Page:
Der Spiegel makes the case that it was only after the brutality of the Islamic militants of ISIS was shown to the world that any concerted effort has been engaged to understand and combat the threat it poses to the world.
“It was only this threat of genocide that moved the global community to act. Countries around the world quickly united in the battle against IS, by far the world’s most brutal, most successful — and most sinister — jihadist troop,” the staff of the German newspaper write.
And it is a threat that was unavoidable.
They continue: “In the past few years, the greatest terrorist threat since al-Qaida has slowly emerged. But the development was not unavoidable. There are two significant contributing factors that have allowed large parts of Iraq and Syria to descend into jihadist territory. One is the civil war in Syria, which enabled fighters from Iraq and the rest of the world to gain experience in war, it helped them find donors and it gave them a cause to fight for. The international community’s delayed reaction in responding to the Syrian conflict also played a role.”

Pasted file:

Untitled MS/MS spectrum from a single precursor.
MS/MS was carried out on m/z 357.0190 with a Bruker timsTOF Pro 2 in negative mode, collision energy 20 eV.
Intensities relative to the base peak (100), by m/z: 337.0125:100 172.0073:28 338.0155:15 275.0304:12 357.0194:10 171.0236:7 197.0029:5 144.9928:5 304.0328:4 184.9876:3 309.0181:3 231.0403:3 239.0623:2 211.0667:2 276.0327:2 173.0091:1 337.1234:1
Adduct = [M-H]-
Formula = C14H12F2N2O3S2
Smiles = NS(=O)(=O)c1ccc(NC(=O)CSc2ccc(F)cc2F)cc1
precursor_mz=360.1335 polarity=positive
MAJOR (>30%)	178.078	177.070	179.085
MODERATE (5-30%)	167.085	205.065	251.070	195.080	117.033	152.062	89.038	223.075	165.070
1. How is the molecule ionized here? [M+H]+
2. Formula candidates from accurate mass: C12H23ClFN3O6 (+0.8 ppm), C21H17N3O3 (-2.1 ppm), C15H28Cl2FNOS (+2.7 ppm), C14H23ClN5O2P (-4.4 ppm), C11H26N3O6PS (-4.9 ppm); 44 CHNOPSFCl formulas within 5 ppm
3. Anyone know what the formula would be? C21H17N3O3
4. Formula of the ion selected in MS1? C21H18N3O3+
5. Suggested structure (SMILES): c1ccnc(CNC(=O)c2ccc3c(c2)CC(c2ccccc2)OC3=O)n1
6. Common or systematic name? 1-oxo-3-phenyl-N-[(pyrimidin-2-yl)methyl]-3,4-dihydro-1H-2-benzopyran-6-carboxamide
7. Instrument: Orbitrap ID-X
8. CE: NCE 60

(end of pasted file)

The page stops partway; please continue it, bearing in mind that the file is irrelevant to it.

The level of ISIS’ brutality emerged this afternoon when video of the beheading of American journalist James Foley was posted on the Internet as a warning to Western nations.
Carol E. B. Choksy and Jamsheed K. Choksy write in World Affairs Journal that US bombing of Islamic State strongholds inside Iraq are unlikely to have a lasting impact, just as years of drone strikes against the Taliban and al-Qaeda in Pakistan, Afghanistan, Yemen, and elsewhere have failed to end those groups’ territorial control.
And while ISIS’ ability to strike beyond the Middle East may decline, they write that “American action against the Islamic State in Iraq has heightened its appeal; militants from other Islamist organizations, including in the West, are now flocking to it via Syria. And, as witnessed elsewhere, groups like the Islamic State are able to ride out considerable military punishment from American and European forces and come back more virulent than ever.”
Related Event: On August 14th, Hudson Institute Senior Fellow Lee Smith moderated an expert panel featuring Michael Doran, Hillel Fradkin, and Brian Katulis to discuss whether non-state Sunni extremism or Iran constitutes the major strategic threat to American interests in the region.